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"Seven Circles": Appreciation or Appropriation?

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Dominique Daye Hunter

Released on January 18th, 2019, Arianna Grande's "Seven Circles" has been creating a fire storm of opinion over the last four days.

Some see Grande's newest release as an appreciation for Black pop culture. Others are uncomfortable with Grande wearing Black culture as a costume and are calling it out as appropriation.

Here are seven reasons "Seven Rings" echoes cultural appropriation:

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1. She is a white woman glamorizing black poverty.

"Breakfast at Tiffanys and bottles of bubbles" are the lyrics Grande sings...just after hearing police sirens and helicopters. Who has the nerve to say "Whoever said money can't solve your problems, must not have had enough money to solve them" as they literally exploit poor black people's experience for profit?? Arianna Grande: THAT's who. She also freely uses African American vernacular English (AAVE) aka Ebonics.

2. She underminds the discrimination and self-hate that curly hair black girls have to face.

"You like my hair. Gee thanks just bought it." Arianna: you can wear a wig or extensions. No one is judging you for that. But girl, you are Italian. You'll never understand the struggles 3a-c and 4a-c girls go through. So pretending that you can relate while also make a cheeky comment without understanding the pain of having Euro-centric standards shoved down your throat and prevent you from professional opportunities? Just no.

3. She tokenizes black womxn in her video as accessories.

And the white womxn in the video are also wearing black culture like a costume.

4. Comparing before and after photos, it's clear that there's a level of black face going on.

Most people who just recently learned about Grande thought she was Hispanic or mixed based on her new look. She has overused tanner in the past several years to acheive darker skin, enlarged her lips, and, as the song prompts, wears weave or wigs. All features that black people are demeaned for having.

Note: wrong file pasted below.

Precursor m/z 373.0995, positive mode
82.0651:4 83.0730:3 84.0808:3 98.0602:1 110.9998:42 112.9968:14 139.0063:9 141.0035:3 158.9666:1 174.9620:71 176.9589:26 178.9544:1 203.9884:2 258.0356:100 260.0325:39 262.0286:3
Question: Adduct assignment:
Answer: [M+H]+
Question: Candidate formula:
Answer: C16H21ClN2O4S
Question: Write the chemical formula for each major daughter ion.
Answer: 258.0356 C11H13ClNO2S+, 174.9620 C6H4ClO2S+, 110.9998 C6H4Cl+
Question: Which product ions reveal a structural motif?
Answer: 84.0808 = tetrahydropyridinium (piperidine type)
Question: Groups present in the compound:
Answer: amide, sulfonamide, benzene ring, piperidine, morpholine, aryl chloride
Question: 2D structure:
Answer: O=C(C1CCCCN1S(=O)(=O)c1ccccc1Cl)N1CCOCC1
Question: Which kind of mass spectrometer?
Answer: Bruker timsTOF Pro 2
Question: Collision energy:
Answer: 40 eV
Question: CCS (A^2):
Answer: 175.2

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5. The song is a bite from black artists.

2 Chainz "Spend I," Soulja Boy's rap flow and "Pretty Boy Swag", and Princess Nokia's "Mine": these are a few of Grande's favorite things... to plagiarize. Listen to the mashup and determine for yourself.

6. Just when you thought this couldn't be a bigger rip off, the music video idea is stolen, too.

2Chainz actually threatened to sue Grande for the bite of his song "Spend It" and the concept of the house from his very own "Pink Trap House" that he created for his music video "Pretty Girls Like Trap Music." Afterward he converted it to a community meeting place and health center before it was closed down.


2 Chainz was included as the featured artist on the "Seven Rings" remix. Some speculate that he was added to avoid a law suit.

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There is a thin line between appreciation and appropriation. If Grande truly wanted to show appreciation for Black culture, she would have written an original piece in collaboration with and giving credit to a Black artist from the start. She could also, oh I don't know, invest back into the community she's profiting off of. Oh, and also, she would stop wearing black face.

Dominique (Black, Sappony/Irish/Polish descent) is a poet/spoken word/hiphop artist, short story writer, clothing line boss babe, + aspiring recreational therapist. She is also the co-founder of Indigenous Womxn In Solidarity Empowered + Rising. She is currently working on her B.S. in Nonprofit Leadership Management with an emphasis in American Indian Studies, and lives between the southeast + southwestern U.S.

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